Dick.  Oh! as to disgrace ­she’s your Mother, whatever she does; I’d like to see anybody say anything about her ­[viciously] ­I’d punch his head.

Joy. [Gulping her tears.] That does n’t help.

Dick.  But if she doesn’t love your Father ­

Joy.  But she’s married to him!

Dick. [Hastily.] Yes, of course, I know, marriage is awfully important; but a man understands these things.

     [Joy looks at him.  Seeing the impression he has made, he tries

I mean, he understands better than a woman.  I’ve often argued about moral questions with men up at Oxford.

Joy. [Catching at a straw.] But there’s nothing to argue about.

Dick. [Hastily.] Of course, I believe in morals.

     [They stare solemnly at each other.]

Some men don’t.  But I can’t help seeing marriage is awfully important.

Joy. [Solemnly.] It’s sacred.

Dick.  Yes, I know, but there must be exceptions, Joy.

Joy. [Losing herself a little in the stress of this discussion.]
How can there be exceptions if a thing ’s sacred?

Dick. [Earnestly.] All rules have exceptions; that’s true, you know; it’s a proverb.

Joy.  It can’t be true about marriage ­how can it when ?

Dick. [With intense earnestness.] But look here, Joy, I know a really clever man ­an author.  He says that if marriage is a failure people ought to be perfectly free; it isn’t everybody who believes that marriage is everything.  Of course, I believe it ’s sacred, but if it’s a failure, I do think it seems awful ­don’t you?

Joy.  I don’t know ­yes ­if ­[Suddenly] But it’s my own Mother!

Dick. [Gravely.] I know, of course.  I can’t expect you to see it in your own case like this. [With desperation.] But look here, Joy, this’ll show you!  If a person loves a person, they have to decide, have n’t they?  Well, then, you see, that ’s what your Mother’s done.

Joy.  But that does n’t show me anything!

Dick.  But it does.  The thing is to look at it as if it was n’t yourself.  If it had been you and me in love, Joy, and it was wrong, like them, of course [ruefully] I know you’d have decided right. [Fiercely.] But I swear I should have decided wrong. [Triumphantly.] That ’s why I feel I understand your Mother.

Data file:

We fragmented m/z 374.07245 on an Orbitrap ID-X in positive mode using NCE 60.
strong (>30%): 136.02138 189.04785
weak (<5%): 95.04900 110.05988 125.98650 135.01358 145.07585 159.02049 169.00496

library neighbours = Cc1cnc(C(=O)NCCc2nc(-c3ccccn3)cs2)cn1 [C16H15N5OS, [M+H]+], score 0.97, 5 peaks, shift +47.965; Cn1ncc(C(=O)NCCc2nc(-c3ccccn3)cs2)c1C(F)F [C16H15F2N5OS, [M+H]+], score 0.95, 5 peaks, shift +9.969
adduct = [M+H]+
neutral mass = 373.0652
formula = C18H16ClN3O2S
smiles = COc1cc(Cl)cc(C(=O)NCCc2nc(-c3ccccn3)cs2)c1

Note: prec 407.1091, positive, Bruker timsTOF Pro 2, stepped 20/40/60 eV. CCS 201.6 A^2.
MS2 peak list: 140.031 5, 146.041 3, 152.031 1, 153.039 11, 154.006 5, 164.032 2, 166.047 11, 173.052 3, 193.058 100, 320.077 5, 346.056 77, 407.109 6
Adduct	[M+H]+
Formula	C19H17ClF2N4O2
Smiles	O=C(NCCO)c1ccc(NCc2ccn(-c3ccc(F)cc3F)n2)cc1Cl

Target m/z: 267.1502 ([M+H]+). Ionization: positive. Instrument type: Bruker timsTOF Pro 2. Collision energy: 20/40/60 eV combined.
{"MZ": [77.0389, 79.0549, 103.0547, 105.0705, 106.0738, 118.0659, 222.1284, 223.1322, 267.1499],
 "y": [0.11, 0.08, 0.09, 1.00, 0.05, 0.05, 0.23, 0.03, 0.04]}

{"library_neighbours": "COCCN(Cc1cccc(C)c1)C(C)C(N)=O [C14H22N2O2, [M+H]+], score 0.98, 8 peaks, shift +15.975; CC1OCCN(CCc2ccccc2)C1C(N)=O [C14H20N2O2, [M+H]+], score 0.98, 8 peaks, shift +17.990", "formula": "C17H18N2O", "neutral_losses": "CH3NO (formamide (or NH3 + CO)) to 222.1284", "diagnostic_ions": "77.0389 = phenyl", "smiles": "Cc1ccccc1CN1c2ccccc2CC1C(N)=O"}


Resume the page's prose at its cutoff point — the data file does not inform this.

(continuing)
Joy. [Brushing her sleeve across her eyes.] Oh, Dick, you are so sweet ­and ­and ­funny!

Dick. [Sliding his arm about her.] I love you, Joy, that ’s why, and I ’ll love you till you don’t feel it any more.  I will.  I’ll love you all day and every day; you shan’t miss anything, I swear it.  It ’s such a beautiful night ­it ‘s on purpose.  Look’ [joy looks; he looks at her.] But it ’s not so beautiful as you.

Joy. [Bending her head.] You mustn’t.  I don’t know ­what’s coming?

Dick. [Sidling closer.] Are n’t your knees tired, darling?  I ­I can’t get near you properly.

Joy. [With a sob.] Oh!  Dick, you are a funny ­comfort!

Dick.  We’ll stick together, Joy, always; nothing’ll matter then.

     [They struggle to their feet-the waltz sounds louder.]

You’re missing it all!  I can’t bear you to miss the dancing.  It seems so queer!  Couldn’t we?  Just a little turn?

Joy.  No, no?

Dick.  Oh! try!

     [He takes her gently by the waist, she shrinks back.]

Joy. [Brokenly.] No-no!  Oh!  Dick-to-morrow ’ll be so awful.

Dick.  To-morrow shan’t hurt you, Joy; nothing shall ever hurt you again.

     [She looks at him, and her face changes; suddenly she buries it
     against his shoulder.]